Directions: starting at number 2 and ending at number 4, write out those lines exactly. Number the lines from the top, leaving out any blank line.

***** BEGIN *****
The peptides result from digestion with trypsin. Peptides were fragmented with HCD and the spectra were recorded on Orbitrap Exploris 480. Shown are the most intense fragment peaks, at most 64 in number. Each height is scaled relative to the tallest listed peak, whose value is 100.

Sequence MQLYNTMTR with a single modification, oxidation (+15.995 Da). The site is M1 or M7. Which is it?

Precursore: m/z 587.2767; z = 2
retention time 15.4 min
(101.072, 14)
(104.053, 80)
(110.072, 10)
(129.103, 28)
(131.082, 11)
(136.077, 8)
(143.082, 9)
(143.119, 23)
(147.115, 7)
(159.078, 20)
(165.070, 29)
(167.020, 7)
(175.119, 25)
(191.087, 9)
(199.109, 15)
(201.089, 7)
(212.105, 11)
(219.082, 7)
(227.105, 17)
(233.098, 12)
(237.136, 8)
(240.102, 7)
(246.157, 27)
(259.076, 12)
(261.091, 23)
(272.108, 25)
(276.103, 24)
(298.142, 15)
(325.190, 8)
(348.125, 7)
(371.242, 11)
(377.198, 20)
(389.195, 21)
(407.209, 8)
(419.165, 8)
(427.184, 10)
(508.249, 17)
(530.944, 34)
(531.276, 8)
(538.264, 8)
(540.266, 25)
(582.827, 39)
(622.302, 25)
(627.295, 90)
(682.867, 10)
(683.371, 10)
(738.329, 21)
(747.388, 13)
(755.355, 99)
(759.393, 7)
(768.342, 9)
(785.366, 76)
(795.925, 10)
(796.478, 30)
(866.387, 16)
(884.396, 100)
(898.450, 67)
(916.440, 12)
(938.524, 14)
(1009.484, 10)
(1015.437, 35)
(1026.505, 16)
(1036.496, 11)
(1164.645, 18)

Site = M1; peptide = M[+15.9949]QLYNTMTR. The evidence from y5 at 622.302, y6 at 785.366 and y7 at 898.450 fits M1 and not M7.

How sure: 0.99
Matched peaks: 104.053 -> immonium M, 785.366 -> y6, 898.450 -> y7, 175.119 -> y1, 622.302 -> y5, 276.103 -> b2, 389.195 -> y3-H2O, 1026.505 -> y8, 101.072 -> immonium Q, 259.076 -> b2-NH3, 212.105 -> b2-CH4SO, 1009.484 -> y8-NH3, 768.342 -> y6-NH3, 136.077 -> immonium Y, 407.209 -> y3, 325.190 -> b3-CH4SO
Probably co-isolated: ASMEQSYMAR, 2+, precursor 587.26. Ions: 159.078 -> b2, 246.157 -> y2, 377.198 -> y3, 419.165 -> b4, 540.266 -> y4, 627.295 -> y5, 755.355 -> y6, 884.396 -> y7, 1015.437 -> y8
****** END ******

Sequence MQLYNTMTR with a single modification, oxidation (+15.995 Da). The site is M1 or M7. Which is it?

Precursore: m/z 587.2767; z = 2
retention time 15.4 min